The Wolfson Institute for Biomedical Research
at the Cruciform Building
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Dr. Takehiro Yasukawa, BBSRC David Phillips Fellow
- 020 7679 6613 / takehiro.yasukawa@ucl.ac.uk

Mitochondrial DNA Group

Lab summary

It is widely known that DNA resides in the nucleus.  Our body also contains indispensable ‘second genome’ which exists in one of the cellular organelles, mitochondria.  This genome is called “mitochondrial DNA”.

Mitochondria comprise a cellular compartment with many important functions.  They are often referred as the “powerhouse of the cell” as they produce energy to fuel the activities of the cell.  Interestingly, our mitochondria contain a small but indispensable DNA, the mitochondrial DNA.  While nuclear DNA exists at two copies per cell, mitochondrial DNA is a multicopy genome and is present typically at thousands copies per cell in the human body.  The structure, organisation and the mode of inheritance of mitochondrial DNA are distinct from those of nuclear DNA.  Abnormalities of mitochondrial DNA are associated with various human diseases and have been implicated in ageing. Understanding of the mechanisms involved in the maintenance of mitochondrial DNA is therefore of prime importance.

The Mitochondrial DNA group is interested in this fascinating genome and in the organelle in which it resides - the mitochondrion.  Our research question is “how do cells monitor, determine and regulate the copy number of mitochondrial DNA?”  We are investigating protein factors for the mtDNA maintenance and replication of mitochondrial DNA as well as the mechanistic details of replication.  We also focus on how energy demand and cellular status are communicated to mitochondria in order to manipulate the copy number.

We believe that studies of mitochondrial DNA and mitochondria will contribute to a better understanding of our health, ageing and diseases.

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Selected publications

Ruhanen H., Ushakov K., Yasukawa, T. (2011). Involvement of DNA ligase III and ribonuclease H1 in mitochondrial DNA replication in cultured human cells. Biochim. Biophys. Acta - Molecular Cell Research, 1813, 2000-2007

Ruhanen, H., Borrie, S., Szabadkai, G., Tyynismaa, H., Jones, A. W. E., Kang, D., Taanman, J.-W., Yasukawa, T. (2010). Mitochondrial single-stranded DNA binding protein is required for maintenance of mitochondrial DNA and 7S DNA but is not required for mitochondrial nucleoid organization. Biochim. Biophys. Acta 1803, 931-939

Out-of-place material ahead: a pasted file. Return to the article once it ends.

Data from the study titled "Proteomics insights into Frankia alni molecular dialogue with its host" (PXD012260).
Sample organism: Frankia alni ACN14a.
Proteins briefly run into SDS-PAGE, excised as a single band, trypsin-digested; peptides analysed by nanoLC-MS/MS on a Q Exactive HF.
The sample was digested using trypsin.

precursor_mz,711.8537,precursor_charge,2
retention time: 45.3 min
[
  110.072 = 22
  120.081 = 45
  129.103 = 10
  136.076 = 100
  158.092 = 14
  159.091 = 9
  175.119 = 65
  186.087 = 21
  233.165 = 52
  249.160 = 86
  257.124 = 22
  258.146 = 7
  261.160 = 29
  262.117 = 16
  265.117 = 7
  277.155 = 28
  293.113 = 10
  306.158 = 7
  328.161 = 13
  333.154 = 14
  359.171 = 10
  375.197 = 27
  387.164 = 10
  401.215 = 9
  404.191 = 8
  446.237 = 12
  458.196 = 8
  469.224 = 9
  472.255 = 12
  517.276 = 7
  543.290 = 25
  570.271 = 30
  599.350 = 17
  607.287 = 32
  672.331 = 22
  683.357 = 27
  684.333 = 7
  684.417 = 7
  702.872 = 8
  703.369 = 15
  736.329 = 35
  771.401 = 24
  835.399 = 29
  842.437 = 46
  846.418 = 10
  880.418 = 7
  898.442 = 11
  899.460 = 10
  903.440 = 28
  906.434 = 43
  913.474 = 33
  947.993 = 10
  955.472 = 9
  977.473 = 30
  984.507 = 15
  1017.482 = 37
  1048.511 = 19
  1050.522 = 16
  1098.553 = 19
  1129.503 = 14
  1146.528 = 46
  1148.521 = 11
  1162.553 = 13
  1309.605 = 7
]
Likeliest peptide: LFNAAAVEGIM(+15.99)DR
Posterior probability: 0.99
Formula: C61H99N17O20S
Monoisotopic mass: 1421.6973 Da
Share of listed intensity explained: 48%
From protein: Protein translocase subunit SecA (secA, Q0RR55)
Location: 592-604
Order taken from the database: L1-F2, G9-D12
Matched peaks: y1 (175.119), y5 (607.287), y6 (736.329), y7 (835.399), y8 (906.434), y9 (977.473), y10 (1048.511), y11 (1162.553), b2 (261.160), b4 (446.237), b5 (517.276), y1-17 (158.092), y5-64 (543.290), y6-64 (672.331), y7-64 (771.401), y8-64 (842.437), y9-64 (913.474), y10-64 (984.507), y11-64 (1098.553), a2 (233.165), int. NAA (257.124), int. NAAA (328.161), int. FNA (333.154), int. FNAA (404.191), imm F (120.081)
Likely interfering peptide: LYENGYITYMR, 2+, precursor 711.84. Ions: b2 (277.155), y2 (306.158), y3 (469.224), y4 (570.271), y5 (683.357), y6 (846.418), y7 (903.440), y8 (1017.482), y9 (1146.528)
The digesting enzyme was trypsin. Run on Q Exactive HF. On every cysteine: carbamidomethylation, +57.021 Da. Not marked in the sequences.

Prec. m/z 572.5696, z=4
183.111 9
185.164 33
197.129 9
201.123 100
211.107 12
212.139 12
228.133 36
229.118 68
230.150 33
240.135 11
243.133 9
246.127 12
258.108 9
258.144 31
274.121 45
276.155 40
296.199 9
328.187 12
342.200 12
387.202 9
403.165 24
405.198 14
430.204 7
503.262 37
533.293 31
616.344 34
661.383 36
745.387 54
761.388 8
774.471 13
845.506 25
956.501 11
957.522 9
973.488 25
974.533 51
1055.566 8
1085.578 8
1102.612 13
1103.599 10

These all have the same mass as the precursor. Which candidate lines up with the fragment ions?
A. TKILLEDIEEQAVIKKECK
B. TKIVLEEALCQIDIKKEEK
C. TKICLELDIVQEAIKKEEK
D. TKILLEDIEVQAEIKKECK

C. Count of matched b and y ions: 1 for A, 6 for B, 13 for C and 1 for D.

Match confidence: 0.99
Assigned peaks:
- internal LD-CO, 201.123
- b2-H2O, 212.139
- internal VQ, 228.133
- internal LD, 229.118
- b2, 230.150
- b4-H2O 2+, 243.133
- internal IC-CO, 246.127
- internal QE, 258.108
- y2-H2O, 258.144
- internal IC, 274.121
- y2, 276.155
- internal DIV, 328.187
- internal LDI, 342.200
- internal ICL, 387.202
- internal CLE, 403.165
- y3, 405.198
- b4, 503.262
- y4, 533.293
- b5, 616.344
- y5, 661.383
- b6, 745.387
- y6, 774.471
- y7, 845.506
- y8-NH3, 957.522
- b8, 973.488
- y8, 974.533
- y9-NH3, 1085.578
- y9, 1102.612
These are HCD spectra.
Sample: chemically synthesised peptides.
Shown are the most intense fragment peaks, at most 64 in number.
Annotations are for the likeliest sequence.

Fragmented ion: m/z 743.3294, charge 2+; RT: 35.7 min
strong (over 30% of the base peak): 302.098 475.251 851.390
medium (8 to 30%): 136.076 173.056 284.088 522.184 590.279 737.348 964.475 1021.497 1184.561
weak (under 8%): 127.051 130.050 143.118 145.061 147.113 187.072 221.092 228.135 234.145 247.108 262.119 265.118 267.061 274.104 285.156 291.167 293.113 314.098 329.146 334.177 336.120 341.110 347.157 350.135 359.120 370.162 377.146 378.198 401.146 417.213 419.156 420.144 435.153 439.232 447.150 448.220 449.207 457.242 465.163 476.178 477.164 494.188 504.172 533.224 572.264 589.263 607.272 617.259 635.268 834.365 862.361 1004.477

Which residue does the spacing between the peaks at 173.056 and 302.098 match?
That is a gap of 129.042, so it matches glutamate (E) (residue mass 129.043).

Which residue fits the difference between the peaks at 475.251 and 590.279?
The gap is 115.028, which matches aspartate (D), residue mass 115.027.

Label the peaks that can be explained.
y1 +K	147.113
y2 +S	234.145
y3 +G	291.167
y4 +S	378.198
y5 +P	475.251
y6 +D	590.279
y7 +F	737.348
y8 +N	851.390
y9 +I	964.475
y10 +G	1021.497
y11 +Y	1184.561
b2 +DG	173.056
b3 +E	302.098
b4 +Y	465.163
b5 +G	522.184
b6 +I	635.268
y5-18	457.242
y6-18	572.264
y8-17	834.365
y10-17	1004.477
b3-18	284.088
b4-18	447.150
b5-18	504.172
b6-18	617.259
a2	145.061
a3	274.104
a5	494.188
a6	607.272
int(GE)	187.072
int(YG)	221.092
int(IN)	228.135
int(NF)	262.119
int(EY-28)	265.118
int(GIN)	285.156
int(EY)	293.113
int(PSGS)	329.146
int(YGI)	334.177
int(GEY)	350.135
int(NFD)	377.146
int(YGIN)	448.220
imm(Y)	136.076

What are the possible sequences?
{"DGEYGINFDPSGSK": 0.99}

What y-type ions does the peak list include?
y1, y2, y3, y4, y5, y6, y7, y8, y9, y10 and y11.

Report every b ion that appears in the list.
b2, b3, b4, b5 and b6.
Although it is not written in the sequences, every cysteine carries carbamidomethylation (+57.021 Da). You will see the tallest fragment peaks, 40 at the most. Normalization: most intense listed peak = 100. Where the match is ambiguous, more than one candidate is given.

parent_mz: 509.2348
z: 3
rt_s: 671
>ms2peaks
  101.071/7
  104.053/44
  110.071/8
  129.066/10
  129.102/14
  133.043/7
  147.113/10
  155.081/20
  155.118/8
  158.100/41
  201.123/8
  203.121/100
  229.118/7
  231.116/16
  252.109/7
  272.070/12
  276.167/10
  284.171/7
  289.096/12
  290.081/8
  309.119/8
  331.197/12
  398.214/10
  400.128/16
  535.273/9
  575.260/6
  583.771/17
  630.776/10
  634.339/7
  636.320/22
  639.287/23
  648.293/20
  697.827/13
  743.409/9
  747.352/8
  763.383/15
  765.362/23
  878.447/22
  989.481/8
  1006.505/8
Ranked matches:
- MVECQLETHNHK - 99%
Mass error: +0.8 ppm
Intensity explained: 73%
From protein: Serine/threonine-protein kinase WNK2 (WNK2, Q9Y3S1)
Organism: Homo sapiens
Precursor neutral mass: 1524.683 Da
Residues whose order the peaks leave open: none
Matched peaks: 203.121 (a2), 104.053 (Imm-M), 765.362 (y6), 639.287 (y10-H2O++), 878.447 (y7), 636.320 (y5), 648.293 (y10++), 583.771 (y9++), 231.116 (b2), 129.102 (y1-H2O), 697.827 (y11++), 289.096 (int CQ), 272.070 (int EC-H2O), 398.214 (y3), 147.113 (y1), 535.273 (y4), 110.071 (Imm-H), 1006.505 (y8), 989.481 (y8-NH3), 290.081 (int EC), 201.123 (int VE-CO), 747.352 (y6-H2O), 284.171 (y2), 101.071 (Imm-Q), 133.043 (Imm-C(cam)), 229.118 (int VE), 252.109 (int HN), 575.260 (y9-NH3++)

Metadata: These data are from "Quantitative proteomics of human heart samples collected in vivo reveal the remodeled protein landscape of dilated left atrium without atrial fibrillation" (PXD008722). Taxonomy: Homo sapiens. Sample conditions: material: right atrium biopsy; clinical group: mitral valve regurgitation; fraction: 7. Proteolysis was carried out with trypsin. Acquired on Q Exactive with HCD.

Yasukawa,T. & Poulton,J. (2009). Mitochondrial DNA Replication. Chapter 11 in Cox,L.S. (ed.) Molecular Themes in DNA Replication. London: Royal Society of Chemistry, 316-345. ISBN: 978-0-85404-164-0

Yasukawa T., Reyes A., Cluett T.J., Yang M.Y., Bowmaker M., Jacobs H.T. & Holt I.J. (2006) Replication of vertebrate mitochondrial DNA entails transient ribonucleotide incorporation throughout the lagging strand. EMBO J. 25, 5358-5371. 

Yasukawa, T., Yang, M.Y., Jacobs, H.T. & Holt, I.J. (2005). A bidirectional origin of replication maps to the major non-coding region of human mitochondrial DNA. Mol. Cell 18, 651-662.

Yasukawa, T., Suzuki, T., Ishii, N., Ohta, S. & Watanabe, K. (2001). Wobble modification defect in tRNA disturbs codon-anticodon interaction in a mitochondrial disease. EMBO J. 20, 4794-4802.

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Academic Career

2007-date Principal Investigator WIBR, UCL, London

2002-2007 Postdoc MRC Dunn Human Nutrition Unit, Cambridge

1999-2002 Doctor of Engineering The University of Tokyo
(Dept. of Chemistry and Biotechnology.

1999 Master of Engineering The University of Tokyo

1997 Bachelor of Engineering The University of Tokyo

Funding

BBSRC

CRDC Research Funding from the UCLH Charities

University of London Central Research Fund Grant 2008/2009

JSPS funding of symposium scheme for Japanese researchers based in the UK (2011)

JSPS funding of symposium scheme for Japanese researchers based in the UK [PHASE2] (2012)


Wolfson Institute for Biomedical Research - The Cruciform Building - University College London
Gower Street - London - WC1E 6BT -------------------------- Telephone: +44 (0)20 7679 2000 Copyright © 1999-2008 UCL